Learning outcomes of the course unit
The major aim of the course is to enable students to make judgment, to have an historical and bibliographic instruments to be able to analyse and understand movements, effects and protagonists (architects, artists, patrons, benefits, etc) of this fundamental period (first Dublin Descriptor). To achieve this aim it’s necessary to always use multiple approaches and different methods of analysis (second Dublin Descriptor). Undergraduates should be able: to use the acquired knowledge to make personal and mature judgements (third Dublin Descriptor); to use the appropriate technical language (fourth Dublin Descriptor); to establish logical connections between topics; to read the complexity of architecture (fifth Dublin Descriptor).
Course contents summary
Giulio Romano looked by Pietro Aretino and Giorgio Vasari, Bellori, 700-800; Gombrich’s theories during the Thirties
Giulio the last architect of the Humanism; Giulio and the Mannerism
Giulio and the antique
Giulio and the Early Roman Cinquecento: Raffaello and Bramante
Giulio Romano and the religious architecture
The Roman activity: The activity in Mantova, Emilia, Vicenza and in Veneto.
The Italian Palace of the Landshut Stadtresidenz.
Giulio’s architectural legacy
B. Adorni, Giulio Romano architetto/gli anni mantovani, Silvana editoriale Milano 2012.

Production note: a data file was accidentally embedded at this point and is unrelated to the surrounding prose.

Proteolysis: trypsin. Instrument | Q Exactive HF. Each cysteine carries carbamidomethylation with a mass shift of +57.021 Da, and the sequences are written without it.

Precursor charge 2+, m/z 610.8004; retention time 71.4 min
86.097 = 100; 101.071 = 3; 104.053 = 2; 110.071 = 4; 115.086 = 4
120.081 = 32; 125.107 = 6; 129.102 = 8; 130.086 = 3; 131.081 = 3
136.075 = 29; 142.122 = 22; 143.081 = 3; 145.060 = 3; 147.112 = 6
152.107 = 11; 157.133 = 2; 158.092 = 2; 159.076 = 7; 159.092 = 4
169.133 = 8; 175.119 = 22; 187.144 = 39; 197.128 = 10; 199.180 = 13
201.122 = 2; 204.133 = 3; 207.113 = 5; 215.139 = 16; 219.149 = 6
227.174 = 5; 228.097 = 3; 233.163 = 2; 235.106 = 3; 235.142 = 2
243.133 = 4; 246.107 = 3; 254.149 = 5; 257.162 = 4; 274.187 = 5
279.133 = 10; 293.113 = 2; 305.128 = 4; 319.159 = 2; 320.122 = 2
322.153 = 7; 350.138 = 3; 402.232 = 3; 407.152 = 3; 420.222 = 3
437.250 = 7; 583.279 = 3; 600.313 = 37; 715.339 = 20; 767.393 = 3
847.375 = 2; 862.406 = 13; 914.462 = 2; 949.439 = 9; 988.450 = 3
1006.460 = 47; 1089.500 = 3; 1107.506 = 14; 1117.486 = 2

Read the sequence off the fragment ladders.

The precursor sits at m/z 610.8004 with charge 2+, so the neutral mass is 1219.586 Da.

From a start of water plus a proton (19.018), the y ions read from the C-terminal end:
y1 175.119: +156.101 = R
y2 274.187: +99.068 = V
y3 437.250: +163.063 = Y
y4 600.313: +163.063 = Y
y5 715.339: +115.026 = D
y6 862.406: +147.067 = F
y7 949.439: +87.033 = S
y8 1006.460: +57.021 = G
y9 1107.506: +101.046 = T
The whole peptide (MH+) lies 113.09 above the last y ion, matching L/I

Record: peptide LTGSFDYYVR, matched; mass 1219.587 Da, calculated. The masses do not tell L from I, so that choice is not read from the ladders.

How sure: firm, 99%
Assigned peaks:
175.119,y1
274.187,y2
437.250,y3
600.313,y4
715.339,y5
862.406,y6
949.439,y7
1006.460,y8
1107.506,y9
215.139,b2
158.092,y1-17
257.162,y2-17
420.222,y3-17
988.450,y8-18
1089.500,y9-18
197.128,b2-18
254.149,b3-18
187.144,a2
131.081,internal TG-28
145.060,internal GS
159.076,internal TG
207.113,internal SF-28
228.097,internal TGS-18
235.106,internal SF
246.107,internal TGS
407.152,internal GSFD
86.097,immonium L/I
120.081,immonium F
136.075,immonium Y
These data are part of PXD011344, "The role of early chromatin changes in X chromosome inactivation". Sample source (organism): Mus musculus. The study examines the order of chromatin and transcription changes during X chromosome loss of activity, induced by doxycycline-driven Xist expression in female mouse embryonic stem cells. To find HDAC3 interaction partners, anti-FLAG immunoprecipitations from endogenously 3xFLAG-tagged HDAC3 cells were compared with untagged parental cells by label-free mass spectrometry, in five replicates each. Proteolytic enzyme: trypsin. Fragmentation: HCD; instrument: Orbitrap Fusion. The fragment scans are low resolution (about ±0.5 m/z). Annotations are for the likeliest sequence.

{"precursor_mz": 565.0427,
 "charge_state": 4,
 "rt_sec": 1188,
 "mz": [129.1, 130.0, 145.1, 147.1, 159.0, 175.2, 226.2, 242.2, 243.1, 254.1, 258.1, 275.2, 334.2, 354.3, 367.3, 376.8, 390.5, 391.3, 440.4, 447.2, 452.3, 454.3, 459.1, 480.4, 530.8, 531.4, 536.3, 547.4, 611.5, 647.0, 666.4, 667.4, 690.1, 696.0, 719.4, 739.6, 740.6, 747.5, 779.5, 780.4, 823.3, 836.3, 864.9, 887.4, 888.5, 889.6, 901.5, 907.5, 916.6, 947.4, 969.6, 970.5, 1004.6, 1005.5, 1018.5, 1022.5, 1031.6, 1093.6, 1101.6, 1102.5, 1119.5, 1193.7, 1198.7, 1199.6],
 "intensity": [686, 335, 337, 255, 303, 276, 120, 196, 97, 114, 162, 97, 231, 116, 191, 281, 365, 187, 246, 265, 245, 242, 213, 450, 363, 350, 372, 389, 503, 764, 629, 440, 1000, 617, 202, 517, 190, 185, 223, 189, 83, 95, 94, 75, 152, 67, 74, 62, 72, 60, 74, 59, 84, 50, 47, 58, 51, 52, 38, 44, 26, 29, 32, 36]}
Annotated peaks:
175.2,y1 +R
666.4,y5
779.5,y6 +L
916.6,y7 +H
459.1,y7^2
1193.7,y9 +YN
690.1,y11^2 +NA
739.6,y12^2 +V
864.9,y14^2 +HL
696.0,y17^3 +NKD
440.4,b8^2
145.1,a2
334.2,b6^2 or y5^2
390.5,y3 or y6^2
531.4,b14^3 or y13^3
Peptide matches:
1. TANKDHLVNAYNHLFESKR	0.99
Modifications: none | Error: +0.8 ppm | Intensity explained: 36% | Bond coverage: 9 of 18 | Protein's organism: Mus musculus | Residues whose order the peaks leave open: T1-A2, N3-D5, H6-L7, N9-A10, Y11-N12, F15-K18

Teacher orientated lessons with slides and documentary films; possibility to visit museums and monumental sites; possibility of seminars with external experts.
Attendance is highly recommended because contents of the course are necessary to take for some following exams. Students unable to attend (with certificate reasons such as work) have to contact the teacher to agree on a proper bibliography.
Assessment methods and criteria
Oral examination. The first set of questions tends to evaluate the basic knowledge of the program and basic ability to establish logical connections between topics. The second set of questions check strictly the criticism, the correct use of the appropriate language (fourth Dublin Descriptor), the ability to establish logical connections between topics and of reading the complexity of architecture (fifth Dublin Descriptor).